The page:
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How To Talk To Your Kids About Math (And Why You Need To)

There's a way that we parents can dispel the myth that only smart people do math. And there's also a way that we parents can combat math phobia. The approach requires work on the part of the parent, but hey, what part of parenting doesn't? Here's what I have in mind.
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When I started elementary school my mother, like all mothers, began asking me "what did you learn in school today?" I was always eager to share, and did. I talked about the things I was learning in all of my classes. I even remember some of those conversations -- like the time I told her about cumulus clouds. After that, I remember mom pointing them out to me regularly, and we'd bond over the ensuing conversation... yes, about clouds. Then middle school came. The concepts got more serious -- governments and their roles, Greek tragedies, etc. -- but she still asked her question, I still answered, and we still bonded over those conversations. It seemed that no matter what the subject was, I could always enjoy a nice discussion about it with my mother. That made me happy; it also made me want to keep learning. But on the horizon was one subject that would eventually drive a wedge between us: math.

The trouble started in eight grade with algebra. I found the subject truly exciting (I'm a math professor now), and would come home eager to share my enthusiasm about parabolas, factoring quadratics and graphing polynomial functions. The problem was that algebra was (is) my mother's "math limit," the math level at which she stopped understanding math. Every time I tried to talk algebra with mom, she'd tense up and change the subject. I could see that the whole thing made her feel insecure. So, sometime during that year, we reached an unspoken agreement: the question "What did you learn in school today?" would now exclude my math class. And that's how my mother stopped talking to me about math.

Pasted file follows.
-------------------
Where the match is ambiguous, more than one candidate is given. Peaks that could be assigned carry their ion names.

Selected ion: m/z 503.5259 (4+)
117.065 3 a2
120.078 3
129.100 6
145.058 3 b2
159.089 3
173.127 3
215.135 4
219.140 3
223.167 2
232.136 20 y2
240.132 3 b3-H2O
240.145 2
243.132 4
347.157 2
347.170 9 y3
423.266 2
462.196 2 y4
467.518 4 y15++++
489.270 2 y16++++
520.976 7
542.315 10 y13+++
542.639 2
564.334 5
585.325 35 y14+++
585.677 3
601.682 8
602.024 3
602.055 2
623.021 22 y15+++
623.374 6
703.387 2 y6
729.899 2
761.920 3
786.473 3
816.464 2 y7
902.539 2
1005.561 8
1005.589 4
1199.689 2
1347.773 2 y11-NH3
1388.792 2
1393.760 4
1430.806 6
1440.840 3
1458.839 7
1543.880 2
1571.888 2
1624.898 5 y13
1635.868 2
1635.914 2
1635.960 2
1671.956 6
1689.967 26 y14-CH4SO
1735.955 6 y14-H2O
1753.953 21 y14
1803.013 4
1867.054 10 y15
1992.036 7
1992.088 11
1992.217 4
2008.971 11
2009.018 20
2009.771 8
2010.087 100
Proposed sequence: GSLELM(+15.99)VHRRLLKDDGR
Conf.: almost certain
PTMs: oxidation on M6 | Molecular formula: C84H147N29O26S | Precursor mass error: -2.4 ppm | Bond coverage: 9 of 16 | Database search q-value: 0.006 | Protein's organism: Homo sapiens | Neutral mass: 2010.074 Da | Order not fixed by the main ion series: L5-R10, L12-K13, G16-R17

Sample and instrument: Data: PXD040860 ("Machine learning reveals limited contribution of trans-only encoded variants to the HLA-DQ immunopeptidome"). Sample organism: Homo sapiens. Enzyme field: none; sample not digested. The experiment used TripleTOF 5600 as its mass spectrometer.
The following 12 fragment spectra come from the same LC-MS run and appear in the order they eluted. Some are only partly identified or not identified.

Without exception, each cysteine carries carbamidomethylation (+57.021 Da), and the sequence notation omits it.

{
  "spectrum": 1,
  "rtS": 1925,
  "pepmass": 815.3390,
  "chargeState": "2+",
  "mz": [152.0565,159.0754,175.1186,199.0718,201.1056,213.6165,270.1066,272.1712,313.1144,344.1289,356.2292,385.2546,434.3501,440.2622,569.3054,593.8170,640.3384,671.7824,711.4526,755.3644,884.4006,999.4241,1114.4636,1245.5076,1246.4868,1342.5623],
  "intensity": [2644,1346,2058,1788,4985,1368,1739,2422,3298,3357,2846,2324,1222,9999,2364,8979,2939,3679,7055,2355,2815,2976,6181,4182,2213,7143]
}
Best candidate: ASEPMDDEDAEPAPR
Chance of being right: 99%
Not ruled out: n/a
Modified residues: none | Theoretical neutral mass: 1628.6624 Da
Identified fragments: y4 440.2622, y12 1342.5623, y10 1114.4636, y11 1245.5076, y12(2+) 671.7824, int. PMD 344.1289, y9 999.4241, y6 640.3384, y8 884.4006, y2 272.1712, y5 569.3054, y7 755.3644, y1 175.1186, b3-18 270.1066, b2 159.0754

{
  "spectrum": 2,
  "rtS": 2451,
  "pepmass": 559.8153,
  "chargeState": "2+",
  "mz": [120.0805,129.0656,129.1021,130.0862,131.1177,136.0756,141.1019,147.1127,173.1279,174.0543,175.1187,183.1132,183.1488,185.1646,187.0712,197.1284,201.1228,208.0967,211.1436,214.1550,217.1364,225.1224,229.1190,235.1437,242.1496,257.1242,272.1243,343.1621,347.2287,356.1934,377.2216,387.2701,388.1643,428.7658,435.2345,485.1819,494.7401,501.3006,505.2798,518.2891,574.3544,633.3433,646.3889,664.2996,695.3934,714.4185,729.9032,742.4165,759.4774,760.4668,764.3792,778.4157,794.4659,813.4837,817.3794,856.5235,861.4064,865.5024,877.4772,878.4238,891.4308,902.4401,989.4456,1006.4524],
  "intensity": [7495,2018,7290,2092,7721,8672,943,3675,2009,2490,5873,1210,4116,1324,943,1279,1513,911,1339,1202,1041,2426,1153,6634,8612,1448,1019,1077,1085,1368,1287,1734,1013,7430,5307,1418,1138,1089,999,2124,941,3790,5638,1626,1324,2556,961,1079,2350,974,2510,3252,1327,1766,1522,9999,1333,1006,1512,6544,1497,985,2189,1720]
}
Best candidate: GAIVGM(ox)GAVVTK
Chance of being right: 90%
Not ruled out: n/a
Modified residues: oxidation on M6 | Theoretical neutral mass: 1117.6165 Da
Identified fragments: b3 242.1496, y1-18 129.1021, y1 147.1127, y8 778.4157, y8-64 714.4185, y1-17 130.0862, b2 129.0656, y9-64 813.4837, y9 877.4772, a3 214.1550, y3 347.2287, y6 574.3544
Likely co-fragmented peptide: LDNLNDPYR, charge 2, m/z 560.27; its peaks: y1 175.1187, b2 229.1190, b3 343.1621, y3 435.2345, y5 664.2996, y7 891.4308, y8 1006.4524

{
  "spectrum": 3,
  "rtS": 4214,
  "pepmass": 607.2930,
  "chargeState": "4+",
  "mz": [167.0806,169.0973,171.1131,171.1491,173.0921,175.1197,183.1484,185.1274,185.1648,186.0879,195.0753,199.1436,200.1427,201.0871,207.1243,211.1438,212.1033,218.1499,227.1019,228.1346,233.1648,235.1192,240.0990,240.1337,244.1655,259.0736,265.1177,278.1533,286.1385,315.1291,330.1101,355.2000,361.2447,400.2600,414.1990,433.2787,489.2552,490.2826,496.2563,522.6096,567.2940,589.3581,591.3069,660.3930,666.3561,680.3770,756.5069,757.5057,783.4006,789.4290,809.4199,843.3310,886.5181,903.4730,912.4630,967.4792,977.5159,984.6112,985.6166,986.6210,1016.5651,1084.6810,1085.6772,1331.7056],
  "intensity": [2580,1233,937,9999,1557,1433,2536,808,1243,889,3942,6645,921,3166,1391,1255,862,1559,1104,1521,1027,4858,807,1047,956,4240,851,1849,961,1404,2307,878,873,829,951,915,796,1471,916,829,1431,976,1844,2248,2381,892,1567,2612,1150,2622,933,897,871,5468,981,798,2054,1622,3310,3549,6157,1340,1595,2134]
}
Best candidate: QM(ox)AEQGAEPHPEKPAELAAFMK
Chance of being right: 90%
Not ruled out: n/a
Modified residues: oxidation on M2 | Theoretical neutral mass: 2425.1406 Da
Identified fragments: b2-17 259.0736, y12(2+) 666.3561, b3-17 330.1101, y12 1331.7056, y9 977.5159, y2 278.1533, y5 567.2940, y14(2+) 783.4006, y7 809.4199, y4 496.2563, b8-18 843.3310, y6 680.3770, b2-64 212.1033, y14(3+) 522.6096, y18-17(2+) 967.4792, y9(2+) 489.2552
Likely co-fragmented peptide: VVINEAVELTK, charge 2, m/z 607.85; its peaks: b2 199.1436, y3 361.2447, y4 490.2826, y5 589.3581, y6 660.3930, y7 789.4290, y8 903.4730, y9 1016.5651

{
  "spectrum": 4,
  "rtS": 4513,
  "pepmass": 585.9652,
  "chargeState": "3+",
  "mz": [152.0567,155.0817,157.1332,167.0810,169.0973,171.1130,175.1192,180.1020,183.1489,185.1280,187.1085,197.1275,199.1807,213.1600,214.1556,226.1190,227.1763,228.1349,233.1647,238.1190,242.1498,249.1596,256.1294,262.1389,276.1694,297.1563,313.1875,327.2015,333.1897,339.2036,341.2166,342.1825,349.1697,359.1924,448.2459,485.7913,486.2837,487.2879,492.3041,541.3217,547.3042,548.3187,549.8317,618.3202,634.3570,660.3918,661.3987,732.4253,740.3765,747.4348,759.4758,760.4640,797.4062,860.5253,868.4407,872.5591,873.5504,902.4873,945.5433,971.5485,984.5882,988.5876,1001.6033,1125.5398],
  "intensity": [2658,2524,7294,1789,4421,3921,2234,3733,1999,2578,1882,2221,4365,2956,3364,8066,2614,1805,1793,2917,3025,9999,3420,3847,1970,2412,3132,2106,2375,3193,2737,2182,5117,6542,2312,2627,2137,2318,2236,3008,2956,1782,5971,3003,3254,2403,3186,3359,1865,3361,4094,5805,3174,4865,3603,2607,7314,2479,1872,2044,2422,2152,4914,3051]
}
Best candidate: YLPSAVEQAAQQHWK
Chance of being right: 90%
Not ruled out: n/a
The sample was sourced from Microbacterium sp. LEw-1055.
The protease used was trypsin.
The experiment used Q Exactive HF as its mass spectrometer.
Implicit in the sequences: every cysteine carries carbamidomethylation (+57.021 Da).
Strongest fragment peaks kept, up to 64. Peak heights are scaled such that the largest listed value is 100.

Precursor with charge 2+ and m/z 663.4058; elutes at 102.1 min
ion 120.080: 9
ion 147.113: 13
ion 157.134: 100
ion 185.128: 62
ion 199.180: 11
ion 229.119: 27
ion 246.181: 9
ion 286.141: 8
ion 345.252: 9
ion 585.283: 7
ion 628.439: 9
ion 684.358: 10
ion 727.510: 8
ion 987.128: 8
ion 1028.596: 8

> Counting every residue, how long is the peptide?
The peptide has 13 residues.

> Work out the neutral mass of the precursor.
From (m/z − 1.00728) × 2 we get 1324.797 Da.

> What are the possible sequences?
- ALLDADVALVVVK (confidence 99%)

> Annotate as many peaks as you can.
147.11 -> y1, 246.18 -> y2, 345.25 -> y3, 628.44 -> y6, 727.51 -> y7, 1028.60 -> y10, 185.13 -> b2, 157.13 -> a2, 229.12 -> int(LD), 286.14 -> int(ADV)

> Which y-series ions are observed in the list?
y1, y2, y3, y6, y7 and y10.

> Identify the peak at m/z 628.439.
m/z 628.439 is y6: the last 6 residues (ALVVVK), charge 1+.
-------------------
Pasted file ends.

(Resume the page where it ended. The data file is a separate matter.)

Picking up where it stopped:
My experience isn't unique. There are millions of parents around the world whose individual math limits prevent them from talking to their children about math. As a math teacher, I find this deeply saddening on so many levels. For starters, it means that at some point, math becomes "off limits"; it becomes a subject that parents feel like they can't help their children with no matter how hard they try. Put another way, a "math wedge" appears. And to make matters worse, this wedge only grows larger with time: first comes the abstraction of algebra, then the proofs in geometry, then the matrices, and then... the dreaded calculus. It's no wonder that by the time kids are in high school, tutors have replaced parents as the homework helpers. The message this all sends? Very few people, including parents, can help with math. Only smart people get it, and since you don't, math is not worth your time or effort. (And... cue the national math crisis.)

But there's hope. There's a way that we parents can once again reclaim the all-encompassing nature of the question "what did you learn in school today?" There's a way that we parents can dispel the myth that only smart people do math. And there's also a way that we parents can combat math phobia. The approach requires work on the part of the parent, but hey, what part of parenting doesn't? Here's what I have in mind.